Today’s guest post is by author and Awana employee Catherine McNiel. As a mom, she knows the joys and sorrows that come with parenting. Her new book, Long Days of Small Things: Motherhood as a Spiritual Discipline, is a gift to mothers and just hit shelves this week. If your church desires to serve families, step up to the challenge by investing in the moms God sends your way.
Finding and Feeding Thirsty Mothers at your Church
By Catherine McNiel
Sunday morning, 10:18am.
I weave my way through the crowded sanctuary, crying baby in the sling. I’m earnestly trying to get out of the church service and into the “cry” room before the fussing becomes screaming. His little eyes are closed, but his crumpled face is beet red. With cheeks rubbing frantically against my chest, he’s winding up for a major demonstration. I walk faster.
When you have small children, going anywhere can seem like more trouble than it’s worth. Church is no exception: the same childcare tasks in a less conducive environment. We are visitors at this church today. I long to be present, focused, and engaged but I’ve only lasted three minutes. Finding the room marked “Nursing Mothers Only” I push the door open.
My senses and emotions flood before my mind has a chance to take it in. The setting offers itself immediately as sanctuary. The room is dimly lit, perfect for soothing a child—or a mama’s soul. The furniture is nice, comfortable. All my needs are anticipated: nursing pillows and tissue, a water pitcher and glasses. A silver tray is laid out for Communion, awaiting my participation. Next to it is a plaque that reads, “Mother, what you have given in love has become part of me. I thank God always for you.”
Immediately tears are rolling down my face. I hadn’t known I felt invisible until I felt seen. I hadn’t realized how thankless the ceaseless sacrifices of motherhood felt until someone gently pointed me to their honor and value.
In so many ways, and for so many reasons, mothers can feel unseen or marginalized at church. Joining the church family for an entire worship service or community work day—not to mention regular volunteering—just may not be possible. Evening events are hard to manage when school-night bedtimes come early and babysitting is costly. In seasons when our time and energy are not our own, there can simply be nothing left to give. Moms may deeply thirst for spiritual refreshment and nourishment; may long to invest our own gifts into the community in return—but struggle to find a feasible path given our real responsibilities and limitations.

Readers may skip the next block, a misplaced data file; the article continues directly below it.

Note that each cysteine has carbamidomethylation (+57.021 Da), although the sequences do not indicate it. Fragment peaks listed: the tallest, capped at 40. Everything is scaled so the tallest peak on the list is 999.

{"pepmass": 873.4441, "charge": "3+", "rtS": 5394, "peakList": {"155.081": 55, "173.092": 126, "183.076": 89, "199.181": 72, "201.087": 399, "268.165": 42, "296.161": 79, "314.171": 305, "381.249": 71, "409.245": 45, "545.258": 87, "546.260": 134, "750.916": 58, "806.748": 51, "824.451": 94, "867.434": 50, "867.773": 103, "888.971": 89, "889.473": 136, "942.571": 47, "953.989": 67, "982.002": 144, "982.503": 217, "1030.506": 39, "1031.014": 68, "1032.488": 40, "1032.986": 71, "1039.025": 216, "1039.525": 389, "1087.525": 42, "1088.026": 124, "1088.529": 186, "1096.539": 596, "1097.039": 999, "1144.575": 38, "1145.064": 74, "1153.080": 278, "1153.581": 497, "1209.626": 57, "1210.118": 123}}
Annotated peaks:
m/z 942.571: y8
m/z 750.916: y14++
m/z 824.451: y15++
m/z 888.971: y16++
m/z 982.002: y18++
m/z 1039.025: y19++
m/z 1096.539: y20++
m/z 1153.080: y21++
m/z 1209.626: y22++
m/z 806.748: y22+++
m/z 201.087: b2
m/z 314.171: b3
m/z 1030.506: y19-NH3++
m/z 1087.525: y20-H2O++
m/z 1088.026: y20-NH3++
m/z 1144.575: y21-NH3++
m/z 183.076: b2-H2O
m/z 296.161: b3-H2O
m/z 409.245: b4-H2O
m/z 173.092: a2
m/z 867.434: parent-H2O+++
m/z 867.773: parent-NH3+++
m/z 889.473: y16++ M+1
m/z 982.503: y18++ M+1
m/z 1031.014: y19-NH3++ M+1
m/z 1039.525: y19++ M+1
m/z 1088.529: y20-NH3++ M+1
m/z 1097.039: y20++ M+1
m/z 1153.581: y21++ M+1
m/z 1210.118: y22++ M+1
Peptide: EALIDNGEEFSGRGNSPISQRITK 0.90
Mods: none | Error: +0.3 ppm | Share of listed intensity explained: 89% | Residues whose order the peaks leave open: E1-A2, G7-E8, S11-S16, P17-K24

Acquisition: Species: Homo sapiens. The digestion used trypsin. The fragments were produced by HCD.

Yet, considering the rich spiritual value found in the parenting journey, this is a loss not only for parents but also for the church. In caring for our children we plumb unfathomable depths of sacrificial love. We see ourselves in their tantrums and misplaced desires—and find truth. We see God’s own (perfect) patience and discipline towards us as we redirect and love our children (imperfectly) just the same—and grow in wisdom. Mothers in particular journey through profound physical lessons of creation, surrender, the powerful truths of incarnation, and the sacrifice required to give new life. All this work of God occurs within our bodies, within our daily physical tasks. By His grace the Creator gives mothers a view of His truth which the church greatly needs.
Leaders, do you see the moms at your church, or in your ministry? Do you see both their seasons of isolation and the deep value their experience and wisdom hold for the church?
By inviting women’s voices to the table, no matter their season of life, churches afford themselves an opportunity to see the truth of God, His Creation, and His redemptive work in the world from a unique and deeply valuable perspective. Look for ways to engage the mothers in your ministry. Listen to their stories of this miracle season, and check in to see how they are faring. Watch for opportunities to meet them here, to encourage them, and to learn from them. Recognize that their mothering is inherently valuable, but that they are gifted in other ways as well—they may be trained theologians, gourmet chefs, powerful leaders, or talented artists. Welcome Mamas into the church body in a way that acknowledges the many ways God has crafted them, and the unique challenges and fruit of this season.
The morning I ran out of the church sanctuary with a loud, hungry infant, my heart sank. My experiences had taught me that the services required by motherhood meant my spirit must go without—especially at church. Instead, I was offered a respite, a spiritual feast perfectly suited to my season and needs.
My prayer is that weary parents everywhere find their burdens lifted at the feet of Jesus…and at the doorway of their churches.
This post contains content from Long Days of Small Things: Motherhood As a Spiritual Discipline by Catherine McNiel. Copyright © 2017. Used by permission of NavPress. All rights reserved. Represented by Tyndale House Publishers, Inc.